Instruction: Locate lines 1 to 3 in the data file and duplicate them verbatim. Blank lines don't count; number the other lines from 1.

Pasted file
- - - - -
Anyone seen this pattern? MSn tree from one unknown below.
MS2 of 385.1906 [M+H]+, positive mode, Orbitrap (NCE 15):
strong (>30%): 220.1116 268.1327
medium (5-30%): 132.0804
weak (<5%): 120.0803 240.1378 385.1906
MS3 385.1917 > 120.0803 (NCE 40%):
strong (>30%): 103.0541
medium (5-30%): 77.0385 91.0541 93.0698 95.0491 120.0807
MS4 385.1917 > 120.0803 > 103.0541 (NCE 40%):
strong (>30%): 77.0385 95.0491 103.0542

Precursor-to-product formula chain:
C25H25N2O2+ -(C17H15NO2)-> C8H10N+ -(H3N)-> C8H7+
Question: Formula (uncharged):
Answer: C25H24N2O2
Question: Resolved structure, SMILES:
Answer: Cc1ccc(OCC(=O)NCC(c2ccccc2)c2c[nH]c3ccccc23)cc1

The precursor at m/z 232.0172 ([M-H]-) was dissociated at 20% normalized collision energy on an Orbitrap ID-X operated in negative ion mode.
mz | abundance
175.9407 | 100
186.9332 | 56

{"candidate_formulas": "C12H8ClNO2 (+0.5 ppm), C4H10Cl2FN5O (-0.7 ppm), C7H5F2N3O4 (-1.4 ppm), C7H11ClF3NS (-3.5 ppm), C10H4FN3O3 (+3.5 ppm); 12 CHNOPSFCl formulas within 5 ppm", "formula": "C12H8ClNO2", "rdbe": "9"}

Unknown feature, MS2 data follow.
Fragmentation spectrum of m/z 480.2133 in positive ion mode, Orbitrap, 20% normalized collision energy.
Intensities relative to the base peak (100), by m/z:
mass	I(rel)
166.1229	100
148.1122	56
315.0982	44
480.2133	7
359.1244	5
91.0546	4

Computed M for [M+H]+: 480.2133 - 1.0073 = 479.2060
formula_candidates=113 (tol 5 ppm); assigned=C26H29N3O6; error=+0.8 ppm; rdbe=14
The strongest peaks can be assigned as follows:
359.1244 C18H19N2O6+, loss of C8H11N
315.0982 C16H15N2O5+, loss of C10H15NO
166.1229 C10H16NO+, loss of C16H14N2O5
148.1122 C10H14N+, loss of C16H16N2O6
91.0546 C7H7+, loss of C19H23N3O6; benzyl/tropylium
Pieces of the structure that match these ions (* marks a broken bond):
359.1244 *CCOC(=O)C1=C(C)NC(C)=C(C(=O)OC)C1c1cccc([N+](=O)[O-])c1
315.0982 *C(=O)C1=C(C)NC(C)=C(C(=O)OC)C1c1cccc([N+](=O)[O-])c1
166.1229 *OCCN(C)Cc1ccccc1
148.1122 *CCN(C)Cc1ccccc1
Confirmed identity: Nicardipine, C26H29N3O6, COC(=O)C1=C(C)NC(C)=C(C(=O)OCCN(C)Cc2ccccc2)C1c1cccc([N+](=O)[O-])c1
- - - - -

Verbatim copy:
Anyone seen this pattern? MSn tree from one unknown below.
MS2 of 385.1906 [M+H]+, positive mode, Orbitrap (NCE 15):
strong (>30%): 220.1116 268.1327